Not Now, Jody

One of a continuing series

Iconic police state image

Alan Diaz/AP Photo

Chapter Seven

I’m spending some time reviewing  It’s Now Or Never: A Call to Reclaim America by Georgia Congressman Jody Hice. Go back to the original post to get my overview of the book and the lowdown on the front matter. This is Chapter Seven, titled “The Rise of America’s Police State.”

As always, I’m going to review this chapter by posting selected quotes from the book and adding my own comments. Here’s for starters:

The Declaration of Independence states that God Himself has given us the rights and liberties that we enjoy. In essence, that is the meaning of ‘unalienable’ rights. They are rights recognized as not being man-made or man-given. Instead, it refers to that which is God-made and God-given and is therefore, beyond the scope and jurisdiction of human government. Our entire American political and legal system is based upon that unique premise. There is no other safeguard to defend the natural rights of humans apart from the recognition that they are divinely authorized. If we remove God, we will also remove all claims to American rights and liberty.

Dr. Jody Hice (2012-01-13). It’s Now Or Never: A Call to Reclaim America (p. 120). WestBowPress. Kindle Edition.

[Emphasis added]


I highlighted the significant passage. Allow me to translate: “If we remove an imaginary person created out of thin air by people living 3000 years ago in the Eastern Mediterranean, then we are S.O.L. This chapter is getting off to a rough start.

It’s been a few days since I read through this chapter, but my recollection is it goes like this: Our government is increasingly exercising its massive power to oppress the population. Congressman Jody Hice is going to explain all of this, and he’s going to provide some examples. Here is one:

The story behind the decision is quite interesting. It involves a Vanderburgh County married couple that was having a domestic dispute. The woman called 911 and law enforcement officers soon arrived on the scene. Once there, the woman told the police that her husband had not harmed her in any way, and couple went inside their home. An officer began demanding entry into the home and the man told him that everything was fine, and that their services were not needed. Nonetheless, the officer forced his way inside the home against the husband’s will. The husband then pushed the officer against a wall in protest of the forced entry. Another police officer, who was assisting the first one, shot the husband with a taser gun and arrested him. Shortly thereafter, the couple put forth a lawsuit claiming their Fourth Amendment rights had been violated.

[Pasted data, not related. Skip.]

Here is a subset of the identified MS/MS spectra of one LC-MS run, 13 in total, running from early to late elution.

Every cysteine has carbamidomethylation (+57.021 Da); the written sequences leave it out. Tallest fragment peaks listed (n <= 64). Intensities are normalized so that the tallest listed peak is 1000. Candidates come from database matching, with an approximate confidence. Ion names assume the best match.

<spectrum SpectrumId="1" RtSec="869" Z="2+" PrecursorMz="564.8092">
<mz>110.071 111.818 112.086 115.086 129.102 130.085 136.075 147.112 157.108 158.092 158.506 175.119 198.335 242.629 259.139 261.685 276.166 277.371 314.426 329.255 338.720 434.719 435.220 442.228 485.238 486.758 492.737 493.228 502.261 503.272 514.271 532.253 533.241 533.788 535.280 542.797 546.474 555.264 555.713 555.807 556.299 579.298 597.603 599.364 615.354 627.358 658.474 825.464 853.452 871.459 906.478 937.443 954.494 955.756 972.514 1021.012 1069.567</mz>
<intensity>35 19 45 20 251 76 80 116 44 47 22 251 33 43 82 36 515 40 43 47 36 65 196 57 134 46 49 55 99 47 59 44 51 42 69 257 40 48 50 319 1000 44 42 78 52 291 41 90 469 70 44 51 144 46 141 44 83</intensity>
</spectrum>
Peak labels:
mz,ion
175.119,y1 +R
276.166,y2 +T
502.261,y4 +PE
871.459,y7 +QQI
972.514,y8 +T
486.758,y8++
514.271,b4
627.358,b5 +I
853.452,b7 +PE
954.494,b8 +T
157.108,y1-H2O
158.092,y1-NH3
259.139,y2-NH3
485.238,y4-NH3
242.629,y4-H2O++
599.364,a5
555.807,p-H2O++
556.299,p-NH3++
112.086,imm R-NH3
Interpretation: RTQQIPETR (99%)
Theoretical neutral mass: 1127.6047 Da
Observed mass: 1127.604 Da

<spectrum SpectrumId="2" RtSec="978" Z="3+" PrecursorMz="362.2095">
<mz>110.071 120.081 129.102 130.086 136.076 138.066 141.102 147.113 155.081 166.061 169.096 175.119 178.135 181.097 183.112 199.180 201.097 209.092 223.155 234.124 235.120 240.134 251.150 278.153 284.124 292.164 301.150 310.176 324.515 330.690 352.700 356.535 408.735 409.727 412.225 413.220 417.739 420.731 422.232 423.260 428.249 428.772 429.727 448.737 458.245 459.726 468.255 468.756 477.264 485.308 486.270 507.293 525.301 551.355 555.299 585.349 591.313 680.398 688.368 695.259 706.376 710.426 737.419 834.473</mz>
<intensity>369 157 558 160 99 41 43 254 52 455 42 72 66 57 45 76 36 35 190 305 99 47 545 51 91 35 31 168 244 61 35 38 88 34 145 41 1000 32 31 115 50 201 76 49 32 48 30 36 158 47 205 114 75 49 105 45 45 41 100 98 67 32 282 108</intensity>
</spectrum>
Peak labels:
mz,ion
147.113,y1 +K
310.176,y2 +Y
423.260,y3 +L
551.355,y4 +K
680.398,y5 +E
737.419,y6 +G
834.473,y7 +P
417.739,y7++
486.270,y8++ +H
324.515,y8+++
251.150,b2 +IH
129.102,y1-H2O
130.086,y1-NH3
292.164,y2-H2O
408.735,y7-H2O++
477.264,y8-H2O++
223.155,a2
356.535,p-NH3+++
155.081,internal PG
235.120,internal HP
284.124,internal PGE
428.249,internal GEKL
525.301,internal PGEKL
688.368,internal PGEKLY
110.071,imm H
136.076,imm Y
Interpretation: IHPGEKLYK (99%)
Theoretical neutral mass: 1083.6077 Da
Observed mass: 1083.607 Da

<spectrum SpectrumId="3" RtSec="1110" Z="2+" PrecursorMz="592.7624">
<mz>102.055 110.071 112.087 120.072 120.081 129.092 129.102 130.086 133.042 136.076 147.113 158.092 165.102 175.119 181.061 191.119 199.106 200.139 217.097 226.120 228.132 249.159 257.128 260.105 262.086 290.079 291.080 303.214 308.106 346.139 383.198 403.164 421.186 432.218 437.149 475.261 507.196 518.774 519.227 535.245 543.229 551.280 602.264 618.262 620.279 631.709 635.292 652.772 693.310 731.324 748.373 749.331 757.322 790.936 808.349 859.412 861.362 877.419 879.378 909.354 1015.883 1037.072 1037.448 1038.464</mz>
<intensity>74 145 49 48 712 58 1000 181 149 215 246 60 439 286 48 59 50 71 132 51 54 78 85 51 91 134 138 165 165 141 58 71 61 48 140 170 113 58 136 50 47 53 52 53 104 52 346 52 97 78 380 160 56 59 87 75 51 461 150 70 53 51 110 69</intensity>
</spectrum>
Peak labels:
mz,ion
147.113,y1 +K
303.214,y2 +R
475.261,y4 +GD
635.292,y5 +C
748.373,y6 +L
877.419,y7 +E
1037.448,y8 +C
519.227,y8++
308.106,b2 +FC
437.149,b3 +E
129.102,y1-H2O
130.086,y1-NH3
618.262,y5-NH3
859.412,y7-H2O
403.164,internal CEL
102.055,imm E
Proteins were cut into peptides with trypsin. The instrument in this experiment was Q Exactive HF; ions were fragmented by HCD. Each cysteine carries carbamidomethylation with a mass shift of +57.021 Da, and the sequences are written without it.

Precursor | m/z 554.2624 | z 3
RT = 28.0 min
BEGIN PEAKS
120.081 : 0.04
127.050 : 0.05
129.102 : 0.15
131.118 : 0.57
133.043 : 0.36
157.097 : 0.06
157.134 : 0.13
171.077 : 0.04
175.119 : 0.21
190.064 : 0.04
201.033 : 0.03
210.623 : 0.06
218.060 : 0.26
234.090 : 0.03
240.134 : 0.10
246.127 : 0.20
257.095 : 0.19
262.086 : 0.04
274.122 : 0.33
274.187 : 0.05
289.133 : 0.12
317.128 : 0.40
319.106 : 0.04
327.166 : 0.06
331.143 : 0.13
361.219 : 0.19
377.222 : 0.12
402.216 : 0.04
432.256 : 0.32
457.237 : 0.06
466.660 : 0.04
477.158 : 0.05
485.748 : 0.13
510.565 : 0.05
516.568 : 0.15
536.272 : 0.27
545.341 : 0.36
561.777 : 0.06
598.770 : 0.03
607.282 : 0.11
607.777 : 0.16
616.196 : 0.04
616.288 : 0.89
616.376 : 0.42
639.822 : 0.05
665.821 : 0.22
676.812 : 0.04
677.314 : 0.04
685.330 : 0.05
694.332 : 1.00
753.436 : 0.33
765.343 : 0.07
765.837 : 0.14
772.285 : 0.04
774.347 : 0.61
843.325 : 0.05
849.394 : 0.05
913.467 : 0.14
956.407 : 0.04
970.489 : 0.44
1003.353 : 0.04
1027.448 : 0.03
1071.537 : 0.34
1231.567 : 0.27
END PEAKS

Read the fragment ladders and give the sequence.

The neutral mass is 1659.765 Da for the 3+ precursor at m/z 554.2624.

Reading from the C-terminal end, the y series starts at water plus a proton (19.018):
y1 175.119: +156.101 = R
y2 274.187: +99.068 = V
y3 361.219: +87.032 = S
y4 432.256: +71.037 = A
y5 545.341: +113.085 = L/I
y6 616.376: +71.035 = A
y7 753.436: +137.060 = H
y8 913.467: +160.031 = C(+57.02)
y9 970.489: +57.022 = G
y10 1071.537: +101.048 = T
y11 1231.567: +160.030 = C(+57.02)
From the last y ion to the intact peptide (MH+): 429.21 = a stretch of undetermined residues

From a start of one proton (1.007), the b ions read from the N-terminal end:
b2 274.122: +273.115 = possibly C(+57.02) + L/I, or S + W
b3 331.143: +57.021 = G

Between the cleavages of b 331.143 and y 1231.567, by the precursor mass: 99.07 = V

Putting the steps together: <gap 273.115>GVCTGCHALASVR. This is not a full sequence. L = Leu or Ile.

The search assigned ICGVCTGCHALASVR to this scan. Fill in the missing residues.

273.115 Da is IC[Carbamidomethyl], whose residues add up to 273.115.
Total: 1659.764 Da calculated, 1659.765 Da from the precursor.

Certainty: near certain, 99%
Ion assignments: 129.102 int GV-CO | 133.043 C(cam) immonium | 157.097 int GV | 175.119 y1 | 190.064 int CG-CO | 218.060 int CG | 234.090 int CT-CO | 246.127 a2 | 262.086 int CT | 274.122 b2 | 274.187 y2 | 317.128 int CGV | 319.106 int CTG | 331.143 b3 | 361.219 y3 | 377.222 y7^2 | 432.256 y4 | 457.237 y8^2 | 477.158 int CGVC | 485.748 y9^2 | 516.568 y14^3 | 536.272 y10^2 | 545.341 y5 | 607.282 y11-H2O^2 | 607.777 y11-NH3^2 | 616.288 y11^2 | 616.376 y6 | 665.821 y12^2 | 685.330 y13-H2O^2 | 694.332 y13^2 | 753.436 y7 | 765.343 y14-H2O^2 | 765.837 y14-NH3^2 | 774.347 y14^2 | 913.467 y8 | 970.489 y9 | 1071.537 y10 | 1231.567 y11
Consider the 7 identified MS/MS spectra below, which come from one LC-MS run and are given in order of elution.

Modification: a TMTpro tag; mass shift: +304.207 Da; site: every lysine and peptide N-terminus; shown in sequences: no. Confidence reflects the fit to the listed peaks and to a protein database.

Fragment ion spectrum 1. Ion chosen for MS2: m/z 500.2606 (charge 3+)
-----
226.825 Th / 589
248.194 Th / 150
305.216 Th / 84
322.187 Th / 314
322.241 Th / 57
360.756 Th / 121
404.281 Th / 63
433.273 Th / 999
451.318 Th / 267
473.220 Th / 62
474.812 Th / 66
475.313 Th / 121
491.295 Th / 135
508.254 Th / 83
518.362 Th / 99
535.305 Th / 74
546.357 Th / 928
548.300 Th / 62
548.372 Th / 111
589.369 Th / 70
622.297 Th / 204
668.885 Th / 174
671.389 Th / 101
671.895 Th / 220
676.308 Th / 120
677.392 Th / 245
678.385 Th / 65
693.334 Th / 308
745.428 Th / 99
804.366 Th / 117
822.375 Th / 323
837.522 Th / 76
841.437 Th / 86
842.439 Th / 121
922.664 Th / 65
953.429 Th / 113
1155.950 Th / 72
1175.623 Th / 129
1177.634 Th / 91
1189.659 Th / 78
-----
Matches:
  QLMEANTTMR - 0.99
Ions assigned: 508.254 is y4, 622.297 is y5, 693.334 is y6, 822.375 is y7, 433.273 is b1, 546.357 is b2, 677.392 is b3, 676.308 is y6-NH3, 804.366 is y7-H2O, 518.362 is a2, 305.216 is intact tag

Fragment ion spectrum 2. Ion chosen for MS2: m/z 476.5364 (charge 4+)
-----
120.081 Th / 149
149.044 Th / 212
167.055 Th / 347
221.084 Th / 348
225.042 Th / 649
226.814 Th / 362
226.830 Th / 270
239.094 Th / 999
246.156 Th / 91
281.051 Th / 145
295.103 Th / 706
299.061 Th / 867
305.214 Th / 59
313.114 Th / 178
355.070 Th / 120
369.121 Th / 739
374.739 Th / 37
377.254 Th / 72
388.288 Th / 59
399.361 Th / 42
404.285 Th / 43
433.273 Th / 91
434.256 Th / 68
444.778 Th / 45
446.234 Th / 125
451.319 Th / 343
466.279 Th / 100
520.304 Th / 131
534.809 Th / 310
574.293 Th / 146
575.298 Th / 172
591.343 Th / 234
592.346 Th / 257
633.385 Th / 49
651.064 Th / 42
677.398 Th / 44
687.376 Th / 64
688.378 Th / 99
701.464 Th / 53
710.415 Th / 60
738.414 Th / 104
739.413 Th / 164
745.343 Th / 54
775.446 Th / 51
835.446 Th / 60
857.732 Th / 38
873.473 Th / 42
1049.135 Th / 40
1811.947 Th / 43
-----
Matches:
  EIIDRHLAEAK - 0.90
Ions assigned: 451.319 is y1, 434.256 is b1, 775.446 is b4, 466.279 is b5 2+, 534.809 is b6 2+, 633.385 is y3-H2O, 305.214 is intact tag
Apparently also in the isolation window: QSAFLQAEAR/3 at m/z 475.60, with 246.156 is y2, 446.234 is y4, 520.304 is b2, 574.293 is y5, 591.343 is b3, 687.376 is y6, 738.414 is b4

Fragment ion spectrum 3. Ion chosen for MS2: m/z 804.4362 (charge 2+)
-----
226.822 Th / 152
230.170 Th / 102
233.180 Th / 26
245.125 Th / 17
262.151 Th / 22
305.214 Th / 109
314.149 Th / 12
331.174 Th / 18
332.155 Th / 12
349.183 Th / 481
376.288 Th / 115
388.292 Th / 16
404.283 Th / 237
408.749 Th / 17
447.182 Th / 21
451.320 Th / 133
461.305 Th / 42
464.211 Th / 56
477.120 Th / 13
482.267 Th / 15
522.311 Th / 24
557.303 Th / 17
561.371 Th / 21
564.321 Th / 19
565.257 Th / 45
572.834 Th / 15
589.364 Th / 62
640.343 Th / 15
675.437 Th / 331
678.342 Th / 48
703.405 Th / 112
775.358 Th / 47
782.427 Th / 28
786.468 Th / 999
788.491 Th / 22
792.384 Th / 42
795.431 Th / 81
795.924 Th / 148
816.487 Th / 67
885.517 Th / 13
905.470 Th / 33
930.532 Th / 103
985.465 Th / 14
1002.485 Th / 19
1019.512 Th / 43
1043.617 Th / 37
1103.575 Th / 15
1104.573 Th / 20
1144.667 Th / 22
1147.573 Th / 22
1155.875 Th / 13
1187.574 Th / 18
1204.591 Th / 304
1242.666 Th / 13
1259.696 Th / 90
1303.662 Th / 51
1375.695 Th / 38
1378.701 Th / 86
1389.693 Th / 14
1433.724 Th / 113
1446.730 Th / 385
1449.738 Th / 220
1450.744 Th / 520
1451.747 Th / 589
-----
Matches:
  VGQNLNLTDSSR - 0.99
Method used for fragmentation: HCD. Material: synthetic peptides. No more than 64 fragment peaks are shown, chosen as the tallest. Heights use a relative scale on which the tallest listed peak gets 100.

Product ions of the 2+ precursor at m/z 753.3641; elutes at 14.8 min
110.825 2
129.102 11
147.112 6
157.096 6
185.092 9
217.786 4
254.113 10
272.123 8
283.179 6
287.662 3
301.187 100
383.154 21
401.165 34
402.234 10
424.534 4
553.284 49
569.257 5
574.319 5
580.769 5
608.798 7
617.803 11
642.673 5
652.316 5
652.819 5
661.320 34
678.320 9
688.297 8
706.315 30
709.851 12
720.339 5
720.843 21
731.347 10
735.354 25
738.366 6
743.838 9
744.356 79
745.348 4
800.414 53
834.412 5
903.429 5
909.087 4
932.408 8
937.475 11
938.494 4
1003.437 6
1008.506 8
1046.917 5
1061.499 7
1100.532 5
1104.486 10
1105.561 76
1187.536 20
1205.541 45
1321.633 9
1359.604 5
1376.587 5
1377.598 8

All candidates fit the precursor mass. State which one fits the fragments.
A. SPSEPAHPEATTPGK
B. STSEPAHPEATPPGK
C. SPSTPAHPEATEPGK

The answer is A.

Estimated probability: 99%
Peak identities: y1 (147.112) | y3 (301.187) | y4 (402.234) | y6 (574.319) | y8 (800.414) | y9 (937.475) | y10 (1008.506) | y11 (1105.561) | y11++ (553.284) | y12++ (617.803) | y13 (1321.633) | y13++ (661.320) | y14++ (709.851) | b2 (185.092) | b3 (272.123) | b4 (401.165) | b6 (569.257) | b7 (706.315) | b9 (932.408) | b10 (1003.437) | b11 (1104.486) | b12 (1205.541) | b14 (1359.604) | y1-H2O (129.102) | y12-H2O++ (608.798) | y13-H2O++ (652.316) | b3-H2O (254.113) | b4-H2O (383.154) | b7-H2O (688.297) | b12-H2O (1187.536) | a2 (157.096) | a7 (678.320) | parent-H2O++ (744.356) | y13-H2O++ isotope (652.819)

Dr. Jody Hice (2012-01-13). It’s Now Or Never: A Call to Reclaim America (p. 122). WestBowPress. Kindle Edition.


The married couple lost their lawsuit in a decision much denounced by Congressman Hice. Not being a legal scholar (neither is the congressman), but I am sure it works this way:

  • There was a domestic dispute.
  • Somebody involved felt it important to call 911.
  • The police responded. That’s what they are supposed to do.
  • When the police arrived the husband said it was all a misunderstanding, and the police should go away.
  • The police are not so inclined in situations like this. Somebody phoned 911 and requested police intervention. Officers at the scene need to verify whether a threat actually exists. The police need to enter the residence and check on the safety of people inside.
  • The police do not need a warrant from a judge in cases like this. The husband was wrong in resisting the police.
  • Congressman Hice is flat wrong in his assessment of this situation. He has coughed this up and dressed it out in a way to present a distorted picture of the circumstances.
  • Congressman Hice is having considerable difficulty with the commandment relating to false witness.

The congressman cites another example:

The specifics involved a 9-year old girl (known as S.G.) in February of 2003, at an Oregon elementary school. An Oregon Department of Human Services worker and a uniformed armed deputy sheriff, without a court order and without notifying the child’s parents, entered the school and removed the young girl from her elementary classroom. Following the directives of government authorities, the school administrators did not object. S.G. was taken to an empty conference room and left alone with Sheriff James Alford and caseworker Bob Camreta, and for two hours they interrogated her about alleged sexual abuse at home, supposedly by her father. According to S.G.’s attorneys, when the caseworker asked the 9-year-old girl if her father touched her “all over [her] body,” she said “yes;” she was referring to affectionate hugs, kisses and piggyback rides. Camreta then asked “over and over again” if “some of those were bad touches.” Over and over again, S.G. said “no.”[142]